An open letter to Jeff Bezos


Dear Jeff,

I don’t know if you use Twitter, but you might be aware of something called #amazonfail, currently the most talked-about topic among the network of 5m+ users. This is an online expression of dismay at Amazon’s new and apparently discriminatory censorship policy.

If the version circulating on the Internet is correct, your new policy of excluding ‘adult’ material from Amazon searches by removing their sales ranking runs as follows:

“In consideration of our entire customer base, we exclude “adult” material from appearing in some searches and best seller lists. Since these lists are generated using sales ranks, adult materials must also be excluded from that feature.”

The idea of protecting us from ‘adult’ material seems unnecessary, when your own Conditions of Use (USA / UK) restrict Amazon purchases to adults. But my concern – and that of the many people tweeting with the #amazonfail tag – is how you define ‘adult material’.

In my country, a few years before you were born, a book was published following a notorious obscenity trial. The prosecution was ridiculed for being out of touch with changing social norms when the chief prosecutor asked if it was the kind of book “you would wish your wife or servants to read”. Publication went ahead, 32 years after the book was written, and “Lady Chatterley’s Lover” has since become regarded as a classic work of English literature.

Overnight, you appear to have overturned that hard-won decision and reclassified it as filth that we should be protected from.

Worse still, D.H. Lawrence notwithstanding, your definition of ‘adult material’ appears mainly to apply to lesbian, gay, bisexual and transgender books. Non-explicit LGBT literature, history and biography is censored, while explicit hetero books are not. No longer can we find Jeanette Winterson’s “Oranges are not the Only Fruit” or Annie Proulx‘s “Brokeback Mountain” by sales rank. But we may still find “Playboy: The Complete Centerfolds” and Alan Moore’s “Lost Girls”, a graphic novel in every sense. Even our National Treasure, Stephen Fry, appears to have had his autobiography de-ranked, while it it all too easy to find Jackie Collins.

You can see many more examples of this curious inconsistency listed on the online petition that many of us are currently signing, and on this handy list.

This looks very much like blatant homophobia. Would you care to share your selection criteria with us? Or have you simply gone through your Gay & Lesbian section with a red pen?

This approach to what is deemed obscene and what is not takes publishing on a backward step that makes you seem as out of touch with modern social norms as Mervyn Griffith-Jones. As Kassia Krozier points out, we can freely find “Mein Kampf”, books on training fighting dogs, and other offensive material. But the works of E.M. Forster and D.H. Lawrence appear not to be the kind of books you would wish us to read.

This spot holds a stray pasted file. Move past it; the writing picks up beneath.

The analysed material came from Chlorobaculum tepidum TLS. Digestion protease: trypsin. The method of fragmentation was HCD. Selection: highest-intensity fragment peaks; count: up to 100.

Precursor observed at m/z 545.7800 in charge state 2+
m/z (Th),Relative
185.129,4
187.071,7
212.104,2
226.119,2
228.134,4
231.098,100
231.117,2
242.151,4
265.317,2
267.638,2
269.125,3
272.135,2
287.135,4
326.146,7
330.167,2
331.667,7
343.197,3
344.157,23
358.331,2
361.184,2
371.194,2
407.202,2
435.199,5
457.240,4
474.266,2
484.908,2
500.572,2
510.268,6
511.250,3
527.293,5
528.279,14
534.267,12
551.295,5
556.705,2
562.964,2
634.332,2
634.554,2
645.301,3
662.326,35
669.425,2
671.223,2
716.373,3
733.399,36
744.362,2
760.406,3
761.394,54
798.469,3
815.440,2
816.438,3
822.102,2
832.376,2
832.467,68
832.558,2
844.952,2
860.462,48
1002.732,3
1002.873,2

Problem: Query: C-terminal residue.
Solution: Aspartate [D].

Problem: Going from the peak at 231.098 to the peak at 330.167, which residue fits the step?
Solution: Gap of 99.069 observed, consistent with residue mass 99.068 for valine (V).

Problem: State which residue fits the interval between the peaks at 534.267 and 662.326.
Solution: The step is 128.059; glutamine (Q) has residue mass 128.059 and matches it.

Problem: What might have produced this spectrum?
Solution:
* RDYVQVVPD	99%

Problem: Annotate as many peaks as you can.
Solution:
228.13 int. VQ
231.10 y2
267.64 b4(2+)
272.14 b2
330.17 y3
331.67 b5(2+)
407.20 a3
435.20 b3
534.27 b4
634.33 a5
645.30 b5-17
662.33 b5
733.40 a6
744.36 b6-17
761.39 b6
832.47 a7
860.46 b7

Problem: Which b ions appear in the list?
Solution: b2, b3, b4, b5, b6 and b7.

Well, you have your wish. We will not buy them – from Amazon at least. As well as signing the online petition, joining the Facebook Group and redefiningAmazon rank“, we shall boycott Amazon until this policy is reversed. Other online retailers are available, other highstreet chains – maybe we shall even support our local independent bookshop.

I hope this is a mistake that will be quickly corrected, and not a conscious policy of discrimination. I look forward to a public response to the many blog posts and tweets on the subject that have been written this weekend.


Jon Reed, Publishing Talk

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About Author

Jon Reed is an author, screenwriter, publisher and social media consultant. He is the author of Get Up to Speed With Online Marketing (2e, Pearson Business, 2013) and the the founder of social media consultancy Reed Media, which offers social media management, training and consultancy. Jon started Publishing Talk in 2007 following a 10-year career in publishing, including as publishing director for McGraw-Hill. More...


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  3. I couldn’t have said it better myself. I hope he does read it. It’s a shame too, because, you would think a bookseller, even a large corporation such as this, would welcome any and all books to be sold via its company. You would hope at the very least that they LOVE books as much as their customers.

    Amazon has to be aware that alienating an entire community of people, not just gay and lesbian, but bisexual, transgender, any and all queer folk, and those who are friends and family of anyone from the LGBTQ community, is a bad, bad move on their part. In the end, its only hurting them.

    By taking popular, award-winning books out of their ranks, they are forcing those of us seeking out these specific genres and books to look elsewhere (I prefer my local bookstores, truth be told).

    It would seem that has become nothing more than the Walmart of bookselling.

    How sad.

  4. Thanks to all for their outrage over this matter. My book is mainstream romance with an erotic element. For those of you familiar with the genre, it is very tame (almost vanilla) compared to some I have read. I can no longer find my book in a search from the main page nor do I have a rating.
    Many of my friends and colleagues have been affected by this insanity.

    I call it insanity because most of our books are available elsewhere and if they can’t be found at Amazon, customers will simply start using the sites that do cater to them. I’d love to have been a fly on the wall at the meeting where some bright spark thought it would be a good idea to alienate thousands of authors and their readers!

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